Time being what it is we can only look back. First, review the grim declamations of Jonathan Edwards and feel the anxiety of that faith which rested in an angry God, full of spit, fire and fury, an unhappy parent disappointed in his children, a God in a nominally Christian world, who’s narrowed the avenue of salvation to inches of rock-ledge that can be traversed by so few that a minister’s left with little to do but warn his congregation about how bad it’s going to be when they’re dropped like spiders into the eternal flame.

Of course, no God is ever as awful as his followers and Edwards’ admonitions are the high point of that drive towards “purity” which drove the puritans from the corrupt Anglicanism of Elizabeth and James (not to mention Henry VIII who had his own take mercy and forgiveness). If one were to read too much of Jonathan Edwards, one might conclude that the American character is a dour, determined and fatalistic, the unfortunate result of Augustine’s fear dripped through Calvin’s Swiss rectitude by way of Anglo-Saxon provincialism played out in the hands and minds of truly brave pilgrims determined to reform themselves almost out of existence.

In short the first expression of America’s self, its character, was a reaction to the wavering, the wiggle-room, and the corruption in late Elizabethan, Jamesian-Protestantism. It is the expression of what one people might attribute to a god who’s angry with the failure of his children. But Edwards’s declamations are not the word of god so much as their expression of man angry with man.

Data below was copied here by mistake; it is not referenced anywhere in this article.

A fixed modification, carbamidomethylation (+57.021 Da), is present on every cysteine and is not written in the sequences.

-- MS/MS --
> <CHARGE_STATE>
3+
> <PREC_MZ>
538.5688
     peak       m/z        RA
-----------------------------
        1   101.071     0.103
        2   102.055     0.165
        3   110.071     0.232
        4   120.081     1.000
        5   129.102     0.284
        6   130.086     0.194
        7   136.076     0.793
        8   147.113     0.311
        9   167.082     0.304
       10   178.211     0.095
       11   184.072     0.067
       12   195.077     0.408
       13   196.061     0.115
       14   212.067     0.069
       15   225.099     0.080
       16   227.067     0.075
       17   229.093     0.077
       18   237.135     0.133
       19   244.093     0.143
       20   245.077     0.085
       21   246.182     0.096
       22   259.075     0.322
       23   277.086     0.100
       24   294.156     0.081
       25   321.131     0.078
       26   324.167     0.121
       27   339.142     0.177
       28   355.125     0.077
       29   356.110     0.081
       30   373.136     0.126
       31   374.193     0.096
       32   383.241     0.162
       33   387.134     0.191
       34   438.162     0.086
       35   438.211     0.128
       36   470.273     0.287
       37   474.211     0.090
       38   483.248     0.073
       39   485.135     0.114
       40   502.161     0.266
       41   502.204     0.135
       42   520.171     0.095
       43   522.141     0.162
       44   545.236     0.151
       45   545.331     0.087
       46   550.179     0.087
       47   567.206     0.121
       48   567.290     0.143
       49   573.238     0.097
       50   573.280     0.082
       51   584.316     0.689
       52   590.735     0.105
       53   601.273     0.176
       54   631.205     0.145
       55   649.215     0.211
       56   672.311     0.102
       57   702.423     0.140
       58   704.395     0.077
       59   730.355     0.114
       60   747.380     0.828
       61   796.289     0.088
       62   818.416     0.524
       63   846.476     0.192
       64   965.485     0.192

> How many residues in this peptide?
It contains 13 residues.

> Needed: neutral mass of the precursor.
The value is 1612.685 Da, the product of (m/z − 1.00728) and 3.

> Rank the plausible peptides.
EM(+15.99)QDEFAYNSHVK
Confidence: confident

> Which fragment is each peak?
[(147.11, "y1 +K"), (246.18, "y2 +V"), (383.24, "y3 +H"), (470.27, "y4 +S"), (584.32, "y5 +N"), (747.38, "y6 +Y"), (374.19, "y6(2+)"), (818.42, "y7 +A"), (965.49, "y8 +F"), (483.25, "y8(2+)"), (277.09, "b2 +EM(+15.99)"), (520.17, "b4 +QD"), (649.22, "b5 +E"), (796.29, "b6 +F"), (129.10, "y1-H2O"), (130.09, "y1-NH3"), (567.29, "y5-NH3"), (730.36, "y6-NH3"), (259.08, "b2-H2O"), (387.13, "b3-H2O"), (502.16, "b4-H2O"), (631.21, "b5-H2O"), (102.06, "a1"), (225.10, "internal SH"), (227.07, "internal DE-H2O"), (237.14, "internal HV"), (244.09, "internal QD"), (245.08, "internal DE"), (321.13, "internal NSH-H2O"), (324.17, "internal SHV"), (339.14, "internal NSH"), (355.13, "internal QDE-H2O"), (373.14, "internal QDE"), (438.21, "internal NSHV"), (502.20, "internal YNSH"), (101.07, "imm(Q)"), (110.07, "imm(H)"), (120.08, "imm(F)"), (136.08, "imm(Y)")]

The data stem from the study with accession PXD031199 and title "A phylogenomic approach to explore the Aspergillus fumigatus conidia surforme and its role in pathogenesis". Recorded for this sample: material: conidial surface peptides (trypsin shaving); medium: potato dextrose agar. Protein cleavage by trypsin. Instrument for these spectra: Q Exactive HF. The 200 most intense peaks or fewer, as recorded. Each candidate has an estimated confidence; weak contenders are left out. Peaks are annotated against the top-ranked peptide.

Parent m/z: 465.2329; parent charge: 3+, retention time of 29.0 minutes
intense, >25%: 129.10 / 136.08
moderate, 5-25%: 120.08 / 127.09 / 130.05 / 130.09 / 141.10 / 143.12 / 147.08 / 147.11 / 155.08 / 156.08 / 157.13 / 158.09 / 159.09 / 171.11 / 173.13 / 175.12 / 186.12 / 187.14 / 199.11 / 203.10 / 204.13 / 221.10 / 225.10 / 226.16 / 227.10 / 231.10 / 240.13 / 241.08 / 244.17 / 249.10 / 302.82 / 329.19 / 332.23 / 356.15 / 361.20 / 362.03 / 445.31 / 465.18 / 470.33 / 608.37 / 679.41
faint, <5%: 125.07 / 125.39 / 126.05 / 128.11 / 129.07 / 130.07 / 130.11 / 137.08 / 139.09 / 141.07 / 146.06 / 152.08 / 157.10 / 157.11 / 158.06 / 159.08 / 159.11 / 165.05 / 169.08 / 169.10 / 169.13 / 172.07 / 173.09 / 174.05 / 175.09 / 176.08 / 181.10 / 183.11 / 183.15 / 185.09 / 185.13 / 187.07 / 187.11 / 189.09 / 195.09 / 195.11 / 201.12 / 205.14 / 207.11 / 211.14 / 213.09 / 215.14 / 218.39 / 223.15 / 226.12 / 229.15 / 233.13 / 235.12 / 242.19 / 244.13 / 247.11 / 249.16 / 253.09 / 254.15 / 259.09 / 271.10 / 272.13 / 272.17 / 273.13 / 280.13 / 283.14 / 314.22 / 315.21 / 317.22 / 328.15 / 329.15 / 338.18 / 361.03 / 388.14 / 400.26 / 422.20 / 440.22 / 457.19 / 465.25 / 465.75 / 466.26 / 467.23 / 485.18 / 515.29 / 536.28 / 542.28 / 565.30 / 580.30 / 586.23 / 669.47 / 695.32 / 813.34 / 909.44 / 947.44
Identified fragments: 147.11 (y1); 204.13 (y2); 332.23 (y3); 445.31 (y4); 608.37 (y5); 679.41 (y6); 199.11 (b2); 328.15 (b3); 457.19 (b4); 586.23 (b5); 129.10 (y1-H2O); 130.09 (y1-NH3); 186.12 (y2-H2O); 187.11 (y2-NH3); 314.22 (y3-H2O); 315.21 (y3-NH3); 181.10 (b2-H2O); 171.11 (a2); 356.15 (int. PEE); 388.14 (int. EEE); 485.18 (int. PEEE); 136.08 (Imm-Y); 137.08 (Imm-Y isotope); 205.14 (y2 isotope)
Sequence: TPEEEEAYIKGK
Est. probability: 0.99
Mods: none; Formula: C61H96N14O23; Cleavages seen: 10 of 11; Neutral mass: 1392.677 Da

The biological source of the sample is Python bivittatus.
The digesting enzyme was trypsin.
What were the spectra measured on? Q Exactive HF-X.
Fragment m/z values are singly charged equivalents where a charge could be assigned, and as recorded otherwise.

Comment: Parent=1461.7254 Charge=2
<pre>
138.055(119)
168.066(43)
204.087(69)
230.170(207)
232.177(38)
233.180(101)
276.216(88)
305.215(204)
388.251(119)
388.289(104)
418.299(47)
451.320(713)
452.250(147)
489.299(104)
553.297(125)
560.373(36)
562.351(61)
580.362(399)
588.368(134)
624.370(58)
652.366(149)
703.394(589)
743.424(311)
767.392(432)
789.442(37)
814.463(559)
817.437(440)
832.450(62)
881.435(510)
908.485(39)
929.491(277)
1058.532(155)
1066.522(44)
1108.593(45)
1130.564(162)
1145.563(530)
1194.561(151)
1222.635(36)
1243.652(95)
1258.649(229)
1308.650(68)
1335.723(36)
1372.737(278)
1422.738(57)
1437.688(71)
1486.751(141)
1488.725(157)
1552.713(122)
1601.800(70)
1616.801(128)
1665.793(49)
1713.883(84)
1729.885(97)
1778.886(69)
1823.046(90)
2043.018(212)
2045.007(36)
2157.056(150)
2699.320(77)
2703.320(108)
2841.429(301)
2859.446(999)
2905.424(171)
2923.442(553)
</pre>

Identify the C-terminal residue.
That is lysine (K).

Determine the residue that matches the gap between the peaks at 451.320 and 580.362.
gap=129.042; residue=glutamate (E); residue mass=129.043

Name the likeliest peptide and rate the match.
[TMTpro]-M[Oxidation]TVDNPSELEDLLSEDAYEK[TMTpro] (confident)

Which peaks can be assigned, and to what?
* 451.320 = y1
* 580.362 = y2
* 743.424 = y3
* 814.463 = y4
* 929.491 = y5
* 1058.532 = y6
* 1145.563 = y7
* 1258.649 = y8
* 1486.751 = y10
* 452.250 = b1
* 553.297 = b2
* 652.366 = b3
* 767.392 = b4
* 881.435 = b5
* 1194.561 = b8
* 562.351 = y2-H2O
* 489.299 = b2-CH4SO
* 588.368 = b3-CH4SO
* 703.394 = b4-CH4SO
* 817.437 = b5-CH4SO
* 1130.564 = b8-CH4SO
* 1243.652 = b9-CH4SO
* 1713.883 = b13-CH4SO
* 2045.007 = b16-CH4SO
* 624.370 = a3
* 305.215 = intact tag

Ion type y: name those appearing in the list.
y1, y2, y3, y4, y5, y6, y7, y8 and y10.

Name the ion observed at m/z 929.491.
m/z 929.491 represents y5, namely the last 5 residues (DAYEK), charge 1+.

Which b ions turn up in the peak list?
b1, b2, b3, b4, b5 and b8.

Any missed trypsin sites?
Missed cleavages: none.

Ironically, the supposed anger of this god, by way of Edwards, will move Puritan congregation to embrace a work ethic (Protestant, New England, rural, elemental, purifying) which will stand in opposition to the source of the Reformation, itself - Luther’s reading of Romans which asserts salvation by grace and not by good works. But time passed and America, with its depth and breadth of resourcefulness, its brave and entrepreneurial people who made the move, took the chance, crossed the ocean in search of a better life, and would not be held captive in the ornate chains of those ministers well-schooled in the endless dark night of the soul.